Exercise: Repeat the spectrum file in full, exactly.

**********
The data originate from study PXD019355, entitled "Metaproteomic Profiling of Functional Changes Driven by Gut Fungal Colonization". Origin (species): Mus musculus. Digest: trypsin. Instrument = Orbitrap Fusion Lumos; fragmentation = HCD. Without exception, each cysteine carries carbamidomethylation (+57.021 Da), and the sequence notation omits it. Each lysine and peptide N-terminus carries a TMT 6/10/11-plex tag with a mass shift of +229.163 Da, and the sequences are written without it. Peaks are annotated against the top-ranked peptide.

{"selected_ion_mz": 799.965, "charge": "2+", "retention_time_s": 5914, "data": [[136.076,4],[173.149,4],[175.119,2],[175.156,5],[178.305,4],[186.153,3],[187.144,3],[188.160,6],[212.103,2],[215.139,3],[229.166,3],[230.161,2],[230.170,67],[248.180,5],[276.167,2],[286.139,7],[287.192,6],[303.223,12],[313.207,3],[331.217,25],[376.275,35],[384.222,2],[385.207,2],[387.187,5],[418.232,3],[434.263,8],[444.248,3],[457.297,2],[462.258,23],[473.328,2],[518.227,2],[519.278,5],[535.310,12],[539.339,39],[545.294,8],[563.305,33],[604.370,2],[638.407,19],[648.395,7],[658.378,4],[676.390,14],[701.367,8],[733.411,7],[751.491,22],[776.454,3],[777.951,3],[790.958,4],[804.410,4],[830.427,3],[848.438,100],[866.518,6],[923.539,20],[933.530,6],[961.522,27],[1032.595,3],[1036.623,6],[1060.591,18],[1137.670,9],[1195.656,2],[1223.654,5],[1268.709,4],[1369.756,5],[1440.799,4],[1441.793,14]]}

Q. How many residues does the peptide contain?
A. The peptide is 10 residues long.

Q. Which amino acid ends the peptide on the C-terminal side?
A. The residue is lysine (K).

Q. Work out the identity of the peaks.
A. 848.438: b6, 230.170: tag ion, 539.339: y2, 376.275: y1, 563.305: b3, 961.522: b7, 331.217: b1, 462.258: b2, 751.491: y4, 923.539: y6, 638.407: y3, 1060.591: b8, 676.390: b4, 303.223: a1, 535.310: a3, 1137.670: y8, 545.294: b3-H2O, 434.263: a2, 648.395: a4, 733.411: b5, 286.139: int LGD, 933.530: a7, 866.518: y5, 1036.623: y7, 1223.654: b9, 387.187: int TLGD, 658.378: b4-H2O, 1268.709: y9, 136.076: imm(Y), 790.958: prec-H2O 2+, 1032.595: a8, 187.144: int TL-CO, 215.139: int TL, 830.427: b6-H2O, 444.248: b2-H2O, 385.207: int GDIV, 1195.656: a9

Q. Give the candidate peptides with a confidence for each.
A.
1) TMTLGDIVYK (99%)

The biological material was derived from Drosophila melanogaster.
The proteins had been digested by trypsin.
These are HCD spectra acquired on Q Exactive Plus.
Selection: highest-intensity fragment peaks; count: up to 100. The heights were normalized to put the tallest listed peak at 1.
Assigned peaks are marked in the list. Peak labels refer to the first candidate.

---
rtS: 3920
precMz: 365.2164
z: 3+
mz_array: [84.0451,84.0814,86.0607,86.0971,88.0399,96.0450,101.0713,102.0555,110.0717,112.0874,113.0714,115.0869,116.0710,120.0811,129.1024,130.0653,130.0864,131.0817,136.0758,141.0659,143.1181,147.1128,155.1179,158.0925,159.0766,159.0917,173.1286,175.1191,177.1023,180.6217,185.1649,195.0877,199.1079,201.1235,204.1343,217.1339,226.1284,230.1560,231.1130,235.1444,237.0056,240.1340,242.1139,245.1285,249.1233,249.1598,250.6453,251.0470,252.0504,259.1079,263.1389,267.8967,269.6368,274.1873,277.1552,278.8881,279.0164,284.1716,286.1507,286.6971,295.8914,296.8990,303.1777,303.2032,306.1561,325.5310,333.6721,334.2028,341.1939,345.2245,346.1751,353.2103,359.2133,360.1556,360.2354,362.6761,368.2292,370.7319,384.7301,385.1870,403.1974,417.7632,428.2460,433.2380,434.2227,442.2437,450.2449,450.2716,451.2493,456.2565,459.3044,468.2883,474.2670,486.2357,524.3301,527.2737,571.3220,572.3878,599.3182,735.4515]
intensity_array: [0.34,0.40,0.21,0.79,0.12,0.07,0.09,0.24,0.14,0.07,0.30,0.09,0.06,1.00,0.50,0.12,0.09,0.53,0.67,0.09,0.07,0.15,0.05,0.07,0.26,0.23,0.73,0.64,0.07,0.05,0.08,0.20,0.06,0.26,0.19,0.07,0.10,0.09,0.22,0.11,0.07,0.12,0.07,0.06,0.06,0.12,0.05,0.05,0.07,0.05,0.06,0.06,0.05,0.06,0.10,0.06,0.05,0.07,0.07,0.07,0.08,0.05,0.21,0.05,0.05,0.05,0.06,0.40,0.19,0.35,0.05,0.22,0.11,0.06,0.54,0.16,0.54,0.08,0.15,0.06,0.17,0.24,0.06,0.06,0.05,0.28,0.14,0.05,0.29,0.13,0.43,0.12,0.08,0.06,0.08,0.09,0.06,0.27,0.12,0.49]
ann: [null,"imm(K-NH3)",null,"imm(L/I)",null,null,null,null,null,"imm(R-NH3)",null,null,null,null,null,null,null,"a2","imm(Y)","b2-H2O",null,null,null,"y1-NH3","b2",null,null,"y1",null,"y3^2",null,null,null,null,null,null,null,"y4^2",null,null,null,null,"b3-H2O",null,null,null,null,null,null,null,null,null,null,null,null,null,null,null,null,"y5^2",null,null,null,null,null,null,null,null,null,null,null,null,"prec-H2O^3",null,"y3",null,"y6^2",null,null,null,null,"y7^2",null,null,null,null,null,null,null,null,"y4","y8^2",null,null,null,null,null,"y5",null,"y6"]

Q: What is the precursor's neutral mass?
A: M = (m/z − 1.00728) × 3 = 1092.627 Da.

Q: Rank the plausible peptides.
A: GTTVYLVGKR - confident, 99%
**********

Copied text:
The data originate from study PXD019355, entitled "Metaproteomic Profiling of Functional Changes Driven by Gut Fungal Colonization". Origin (species): Mus musculus. Digest: trypsin. Instrument = Orbitrap Fusion Lumos; fragmentation = HCD. Without exception, each cysteine carries carbamidomethylation (+57.021 Da), and the sequence notation omits it. Each lysine and peptide N-terminus carries a TMT 6/10/11-plex tag with a mass shift of +229.163 Da, and the sequences are written without it. Peaks are annotated against the top-ranked peptide.

{"selected_ion_mz": 799.965, "charge": "2+", "retention_time_s": 5914, "data": [[136.076,4],[173.149,4],[175.119,2],[175.156,5],[178.305,4],[186.153,3],[187.144,3],[188.160,6],[212.103,2],[215.139,3],[229.166,3],[230.161,2],[230.170,67],[248.180,5],[276.167,2],[286.139,7],[287.192,6],[303.223,12],[313.207,3],[331.217,25],[376.275,35],[384.222,2],[385.207,2],[387.187,5],[418.232,3],[434.263,8],[444.248,3],[457.297,2],[462.258,23],[473.328,2],[518.227,2],[519.278,5],[535.310,12],[539.339,39],[545.294,8],[563.305,33],[604.370,2],[638.407,19],[648.395,7],[658.378,4],[676.390,14],[701.367,8],[733.411,7],[751.491,22],[776.454,3],[777.951,3],[790.958,4],[804.410,4],[830.427,3],[848.438,100],[866.518,6],[923.539,20],[933.530,6],[961.522,27],[1032.595,3],[1036.623,6],[1060.591,18],[1137.670,9],[1195.656,2],[1223.654,5],[1268.709,4],[1369.756,5],[1440.799,4],[1441.793,14]]}

Q. How many residues does the peptide contain?
A. The peptide is 10 residues long.

Q. Which amino acid ends the peptide on the C-terminal side?
A. The residue is lysine (K).

Q. Work out the identity of the peaks.
A. 848.438: b6, 230.170: tag ion, 539.339: y2, 376.275: y1, 563.305: b3, 961.522: b7, 331.217: b1, 462.258: b2, 751.491: y4, 923.539: y6, 638.407: y3, 1060.591: b8, 676.390: b4, 303.223: a1, 535.310: a3, 1137.670: y8, 545.294: b3-H2O, 434.263: a2, 648.395: a4, 733.411: b5, 286.139: int LGD, 933.530: a7, 866.518: y5, 1036.623: y7, 1223.654: b9, 387.187: int TLGD, 658.378: b4-H2O, 1268.709: y9, 136.076: imm(Y), 790.958: prec-H2O 2+, 1032.595: a8, 187.144: int TL-CO, 215.139: int TL, 830.427: b6-H2O, 444.248: b2-H2O, 385.207: int GDIV, 1195.656: a9

Q. Give the candidate peptides with a confidence for each.
A.
1) TMTLGDIVYK (99%)

The biological material was derived from Drosophila melanogaster.
The proteins had been digested by trypsin.
These are HCD spectra acquired on Q Exactive Plus.
Selection: highest-intensity fragment peaks; count: up to 100. The heights were normalized to put the tallest listed peak at 1.
Assigned peaks are marked in the list. Peak labels refer to the first candidate.

---
rtS: 3920
precMz: 365.2164
z: 3+
mz_array: [84.0451,84.0814,86.0607,86.0971,88.0399,96.0450,101.0713,102.0555,110.0717,112.0874,113.0714,115.0869,116.0710,120.0811,129.1024,130.0653,130.0864,131.0817,136.0758,141.0659,143.1181,147.1128,155.1179,158.0925,159.0766,159.0917,173.1286,175.1191,177.1023,180.6217,185.1649,195.0877,199.1079,201.1235,204.1343,217.1339,226.1284,230.1560,231.1130,235.1444,237.0056,240.1340,242.1139,245.1285,249.1233,249.1598,250.6453,251.0470,252.0504,259.1079,263.1389,267.8967,269.6368,274.1873,277.1552,278.8881,279.0164,284.1716,286.1507,286.6971,295.8914,296.8990,303.1777,303.2032,306.1561,325.5310,333.6721,334.2028,341.1939,345.2245,346.1751,353.2103,359.2133,360.1556,360.2354,362.6761,368.2292,370.7319,384.7301,385.1870,403.1974,417.7632,428.2460,433.2380,434.2227,442.2437,450.2449,450.2716,451.2493,456.2565,459.3044,468.2883,474.2670,486.2357,524.3301,527.2737,571.3220,572.3878,599.3182,735.4515]
intensity_array: [0.34,0.40,0.21,0.79,0.12,0.07,0.09,0.24,0.14,0.07,0.30,0.09,0.06,1.00,0.50,0.12,0.09,0.53,0.67,0.09,0.07,0.15,0.05,0.07,0.26,0.23,0.73,0.64,0.07,0.05,0.08,0.20,0.06,0.26,0.19,0.07,0.10,0.09,0.22,0.11,0.07,0.12,0.07,0.06,0.06,0.12,0.05,0.05,0.07,0.05,0.06,0.06,0.05,0.06,0.10,0.06,0.05,0.07,0.07,0.07,0.08,0.05,0.21,0.05,0.05,0.05,0.06,0.40,0.19,0.35,0.05,0.22,0.11,0.06,0.54,0.16,0.54,0.08,0.15,0.06,0.17,0.24,0.06,0.06,0.05,0.28,0.14,0.05,0.29,0.13,0.43,0.12,0.08,0.06,0.08,0.09,0.06,0.27,0.12,0.49]
ann: [null,"imm(K-NH3)",null,"imm(L/I)",null,null,null,null,null,"imm(R-NH3)",null,null,null,null,null,null,null,"a2","imm(Y)","b2-H2O",null,null,null,"y1-NH3","b2",null,null,"y1",null,"y3^2",null,null,null,null,null,null,null,"y4^2",null,null,null,null,"b3-H2O",null,null,null,null,null,null,null,null,null,null,null,null,null,null,null,null,"y5^2",null,null,null,null,null,null,null,null,null,null,null,null,"prec-H2O^3",null,"y3",null,"y6^2",null,null,null,null,"y7^2",null,null,null,null,null,null,null,null,"y4","y8^2",null,null,null,null,null,"y5",null,"y6"]

Q: What is the precursor's neutral mass?
A: M = (m/z − 1.00728) × 3 = 1092.627 Da.

Q: Rank the plausible peptides.
A: GTTVYLVGKR - confident, 99%